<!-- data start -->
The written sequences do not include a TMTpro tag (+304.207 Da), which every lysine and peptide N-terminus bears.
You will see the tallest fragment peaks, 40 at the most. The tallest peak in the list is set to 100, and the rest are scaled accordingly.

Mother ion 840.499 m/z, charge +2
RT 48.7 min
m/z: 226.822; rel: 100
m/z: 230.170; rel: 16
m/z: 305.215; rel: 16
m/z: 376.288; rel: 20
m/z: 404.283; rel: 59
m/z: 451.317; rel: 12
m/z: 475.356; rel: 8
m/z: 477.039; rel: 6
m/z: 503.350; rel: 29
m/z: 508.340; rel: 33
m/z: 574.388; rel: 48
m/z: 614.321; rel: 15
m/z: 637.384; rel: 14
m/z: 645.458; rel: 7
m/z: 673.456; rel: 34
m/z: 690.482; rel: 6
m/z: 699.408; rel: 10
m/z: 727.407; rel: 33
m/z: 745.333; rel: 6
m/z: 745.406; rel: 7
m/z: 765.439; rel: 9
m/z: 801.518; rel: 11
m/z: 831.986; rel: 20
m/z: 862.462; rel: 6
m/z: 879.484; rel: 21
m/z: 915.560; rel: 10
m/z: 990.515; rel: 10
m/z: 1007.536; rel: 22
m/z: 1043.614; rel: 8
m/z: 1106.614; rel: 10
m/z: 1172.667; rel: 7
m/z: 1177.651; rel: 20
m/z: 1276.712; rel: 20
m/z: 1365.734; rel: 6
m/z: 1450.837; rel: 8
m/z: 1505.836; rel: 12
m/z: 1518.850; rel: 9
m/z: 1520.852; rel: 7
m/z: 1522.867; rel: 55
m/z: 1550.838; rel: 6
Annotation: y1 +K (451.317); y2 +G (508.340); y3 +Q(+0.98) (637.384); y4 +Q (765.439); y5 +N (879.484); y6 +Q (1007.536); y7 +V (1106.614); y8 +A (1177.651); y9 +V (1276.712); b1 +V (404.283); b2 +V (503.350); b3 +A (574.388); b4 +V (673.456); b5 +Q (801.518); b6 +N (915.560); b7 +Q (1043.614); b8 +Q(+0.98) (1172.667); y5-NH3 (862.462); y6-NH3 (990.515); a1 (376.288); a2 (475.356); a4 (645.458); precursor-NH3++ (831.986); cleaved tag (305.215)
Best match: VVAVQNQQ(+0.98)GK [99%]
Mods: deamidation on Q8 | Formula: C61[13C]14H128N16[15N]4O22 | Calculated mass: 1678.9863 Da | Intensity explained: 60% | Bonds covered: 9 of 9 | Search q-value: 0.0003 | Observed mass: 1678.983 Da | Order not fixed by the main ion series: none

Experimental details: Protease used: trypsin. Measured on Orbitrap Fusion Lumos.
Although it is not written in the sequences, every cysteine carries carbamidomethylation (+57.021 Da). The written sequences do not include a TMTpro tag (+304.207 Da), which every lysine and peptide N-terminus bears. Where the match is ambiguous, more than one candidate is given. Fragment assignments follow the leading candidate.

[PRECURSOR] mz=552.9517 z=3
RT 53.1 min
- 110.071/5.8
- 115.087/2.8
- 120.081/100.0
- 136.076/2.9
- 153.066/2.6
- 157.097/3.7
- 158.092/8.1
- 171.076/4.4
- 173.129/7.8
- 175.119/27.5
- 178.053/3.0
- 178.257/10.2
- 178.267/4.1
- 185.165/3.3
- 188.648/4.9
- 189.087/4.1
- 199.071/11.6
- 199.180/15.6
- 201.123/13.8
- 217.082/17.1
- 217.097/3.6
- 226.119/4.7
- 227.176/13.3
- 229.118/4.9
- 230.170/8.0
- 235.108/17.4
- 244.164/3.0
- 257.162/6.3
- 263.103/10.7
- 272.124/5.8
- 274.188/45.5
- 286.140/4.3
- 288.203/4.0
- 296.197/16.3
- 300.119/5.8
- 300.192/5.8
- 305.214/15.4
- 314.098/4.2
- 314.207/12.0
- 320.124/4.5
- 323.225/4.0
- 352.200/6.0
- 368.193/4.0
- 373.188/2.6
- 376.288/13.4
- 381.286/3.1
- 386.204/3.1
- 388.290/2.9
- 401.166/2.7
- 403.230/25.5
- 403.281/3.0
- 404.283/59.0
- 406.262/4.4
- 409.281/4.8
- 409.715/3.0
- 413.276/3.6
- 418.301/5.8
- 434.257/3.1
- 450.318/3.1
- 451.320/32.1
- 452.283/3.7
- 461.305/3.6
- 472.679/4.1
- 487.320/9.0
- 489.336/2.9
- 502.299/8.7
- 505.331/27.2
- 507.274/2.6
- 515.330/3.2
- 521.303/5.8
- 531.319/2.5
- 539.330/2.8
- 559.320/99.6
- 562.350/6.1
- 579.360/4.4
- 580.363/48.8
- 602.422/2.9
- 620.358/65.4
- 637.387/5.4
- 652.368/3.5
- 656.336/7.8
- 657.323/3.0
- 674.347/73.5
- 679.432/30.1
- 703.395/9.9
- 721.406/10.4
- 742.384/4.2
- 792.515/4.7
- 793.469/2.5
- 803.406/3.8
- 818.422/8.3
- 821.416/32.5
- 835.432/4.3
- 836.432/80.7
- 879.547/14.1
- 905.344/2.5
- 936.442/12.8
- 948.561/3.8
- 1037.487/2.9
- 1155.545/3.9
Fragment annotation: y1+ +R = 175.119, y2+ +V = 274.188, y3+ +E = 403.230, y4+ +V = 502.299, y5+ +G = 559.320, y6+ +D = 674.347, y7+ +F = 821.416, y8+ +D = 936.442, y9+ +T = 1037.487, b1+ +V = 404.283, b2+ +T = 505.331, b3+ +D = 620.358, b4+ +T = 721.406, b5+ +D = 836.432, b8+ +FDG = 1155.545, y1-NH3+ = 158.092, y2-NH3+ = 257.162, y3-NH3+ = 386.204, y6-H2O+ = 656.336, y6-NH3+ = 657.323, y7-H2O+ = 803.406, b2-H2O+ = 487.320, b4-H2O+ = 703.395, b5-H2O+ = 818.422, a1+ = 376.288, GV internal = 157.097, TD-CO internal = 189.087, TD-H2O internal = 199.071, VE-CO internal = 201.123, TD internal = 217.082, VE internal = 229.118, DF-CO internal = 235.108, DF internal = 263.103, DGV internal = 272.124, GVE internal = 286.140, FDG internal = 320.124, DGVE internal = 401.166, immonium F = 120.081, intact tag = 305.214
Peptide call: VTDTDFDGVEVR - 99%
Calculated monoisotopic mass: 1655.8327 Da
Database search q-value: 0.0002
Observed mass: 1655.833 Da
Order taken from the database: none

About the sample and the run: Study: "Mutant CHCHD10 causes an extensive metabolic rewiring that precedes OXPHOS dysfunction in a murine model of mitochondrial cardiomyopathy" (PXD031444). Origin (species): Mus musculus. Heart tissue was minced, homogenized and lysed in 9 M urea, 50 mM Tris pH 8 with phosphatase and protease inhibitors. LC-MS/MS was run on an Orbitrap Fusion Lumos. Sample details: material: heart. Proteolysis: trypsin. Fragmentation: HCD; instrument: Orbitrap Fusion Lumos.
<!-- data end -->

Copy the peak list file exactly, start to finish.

The written sequences do not include a TMTpro tag (+304.207 Da), which every lysine and peptide N-terminus bears.
You will see the tallest fragment peaks, 40 at the most. The tallest peak in the list is set to 100, and the rest are scaled accordingly.

Mother ion 840.499 m/z, charge +2
RT 48.7 min
m/z: 226.822; rel: 100
m/z: 230.170; rel: 16
m/z: 305.215; rel: 16
m/z: 376.288; rel: 20
m/z: 404.283; rel: 59
m/z: 451.317; rel: 12
m/z: 475.356; rel: 8
m/z: 477.039; rel: 6
m/z: 503.350; rel: 29
m/z: 508.340; rel: 33
m/z: 574.388; rel: 48
m/z: 614.321; rel: 15
m/z: 637.384; rel: 14
m/z: 645.458; rel: 7
m/z: 673.456; rel: 34
m/z: 690.482; rel: 6
m/z: 699.408; rel: 10
m/z: 727.407; rel: 33
m/z: 745.333; rel: 6
m/z: 745.406; rel: 7
m/z: 765.439; rel: 9
m/z: 801.518; rel: 11
m/z: 831.986; rel: 20
m/z: 862.462; rel: 6
m/z: 879.484; rel: 21
m/z: 915.560; rel: 10
m/z: 990.515; rel: 10
m/z: 1007.536; rel: 22
m/z: 1043.614; rel: 8
m/z: 1106.614; rel: 10
m/z: 1172.667; rel: 7
m/z: 1177.651; rel: 20
m/z: 1276.712; rel: 20
m/z: 1365.734; rel: 6
m/z: 1450.837; rel: 8
m/z: 1505.836; rel: 12
m/z: 1518.850; rel: 9
m/z: 1520.852; rel: 7
m/z: 1522.867; rel: 55
m/z: 1550.838; rel: 6
Annotation: y1 +K (451.317); y2 +G (508.340); y3 +Q(+0.98) (637.384); y4 +Q (765.439); y5 +N (879.484); y6 +Q (1007.536); y7 +V (1106.614); y8 +A (1177.651); y9 +V (1276.712); b1 +V (404.283); b2 +V (503.350); b3 +A (574.388); b4 +V (673.456); b5 +Q (801.518); b6 +N (915.560); b7 +Q (1043.614); b8 +Q(+0.98) (1172.667); y5-NH3 (862.462); y6-NH3 (990.515); a1 (376.288); a2 (475.356); a4 (645.458); precursor-NH3++ (831.986); cleaved tag (305.215)
Best match: VVAVQNQQ(+0.98)GK [99%]
Mods: deamidation on Q8 | Formula: C61[13C]14H128N16[15N]4O22 | Calculated mass: 1678.9863 Da | Intensity explained: 60% | Bonds covered: 9 of 9 | Search q-value: 0.0003 | Observed mass: 1678.983 Da | Order not fixed by the main ion series: none

Experimental details: Protease used: trypsin. Measured on Orbitrap Fusion Lumos.
Although it is not written in the sequences, every cysteine carries carbamidomethylation (+57.021 Da). The written sequences do not include a TMTpro tag (+304.207 Da), which every lysine and peptide N-terminus bears. Where the match is ambiguous, more than one candidate is given. Fragment assignments follow the leading candidate.

[PRECURSOR] mz=552.9517 z=3
RT 53.1 min
- 110.071/5.8
- 115.087/2.8
- 120.081/100.0
- 136.076/2.9
- 153.066/2.6
- 157.097/3.7
- 158.092/8.1
- 171.076/4.4
- 173.129/7.8
- 175.119/27.5
- 178.053/3.0
- 178.257/10.2
- 178.267/4.1
- 185.165/3.3
- 188.648/4.9
- 189.087/4.1
- 199.071/11.6
- 199.180/15.6
- 201.123/13.8
- 217.082/17.1
- 217.097/3.6
- 226.119/4.7
- 227.176/13.3
- 229.118/4.9
- 230.170/8.0
- 235.108/17.4
- 244.164/3.0
- 257.162/6.3
- 263.103/10.7
- 272.124/5.8
- 274.188/45.5
- 286.140/4.3
- 288.203/4.0
- 296.197/16.3
- 300.119/5.8
- 300.192/5.8
- 305.214/15.4
- 314.098/4.2
- 314.207/12.0
- 320.124/4.5
- 323.225/4.0
- 352.200/6.0
- 368.193/4.0
- 373.188/2.6
- 376.288/13.4
- 381.286/3.1
- 386.204/3.1
- 388.290/2.9
- 401.166/2.7
- 403.230/25.5
- 403.281/3.0
- 404.283/59.0
- 406.262/4.4
- 409.281/4.8
- 409.715/3.0
- 413.276/3.6
- 418.301/5.8
- 434.257/3.1
- 450.318/3.1
- 451.320/32.1
- 452.283/3.7
- 461.305/3.6
- 472.679/4.1
- 487.320/9.0
- 489.336/2.9
- 502.299/8.7
- 505.331/27.2
- 507.274/2.6
- 515.330/3.2
- 521.303/5.8
- 531.319/2.5
- 539.330/2.8
- 559.320/99.6
- 562.350/6.1
- 579.360/4.4
- 580.363/48.8
- 602.422/2.9
- 620.358/65.4
- 637.387/5.4
- 652.368/3.5
- 656.336/7.8
- 657.323/3.0
- 674.347/73.5
- 679.432/30.1
- 703.395/9.9
- 721.406/10.4
- 742.384/4.2
- 792.515/4.7
- 793.469/2.5
- 803.406/3.8
- 818.422/8.3
- 821.416/32.5
- 835.432/4.3
- 836.432/80.7
- 879.547/14.1
- 905.344/2.5
- 936.442/12.8
- 948.561/3.8
- 1037.487/2.9
- 1155.545/3.9
Fragment annotation: y1+ +R = 175.119, y2+ +V = 274.188, y3+ +E = 403.230, y4+ +V = 502.299, y5+ +G = 559.320, y6+ +D = 674.347, y7+ +F = 821.416, y8+ +D = 936.442, y9+ +T = 1037.487, b1+ +V = 404.283, b2+ +T = 505.331, b3+ +D = 620.358, b4+ +T = 721.406, b5+ +D = 836.432, b8+ +FDG = 1155.545, y1-NH3+ = 158.092, y2-NH3+ = 257.162, y3-NH3+ = 386.204, y6-H2O+ = 656.336, y6-NH3+ = 657.323, y7-H2O+ = 803.406, b2-H2O+ = 487.320, b4-H2O+ = 703.395, b5-H2O+ = 818.422, a1+ = 376.288, GV internal = 157.097, TD-CO internal = 189.087, TD-H2O internal = 199.071, VE-CO internal = 201.123, TD internal = 217.082, VE internal = 229.118, DF-CO internal = 235.108, DF internal = 263.103, DGV internal = 272.124, GVE internal = 286.140, FDG internal = 320.124, DGVE internal = 401.166, immonium F = 120.081, intact tag = 305.214
Peptide call: VTDTDFDGVEVR - 99%
Calculated monoisotopic mass: 1655.8327 Da
Database search q-value: 0.0002
Observed mass: 1655.833 Da
Order taken from the database: none

About the sample and the run: Study: "Mutant CHCHD10 causes an extensive metabolic rewiring that precedes OXPHOS dysfunction in a murine model of mitochondrial cardiomyopathy" (PXD031444). Origin (species): Mus musculus. Heart tissue was minced, homogenized and lysed in 9 M urea, 50 mM Tris pH 8 with phosphatase and protease inhibitors. LC-MS/MS was run on an Orbitrap Fusion Lumos. Sample details: material: heart. Proteolysis: trypsin. Fragmentation: HCD; instrument: Orbitrap Fusion Lumos.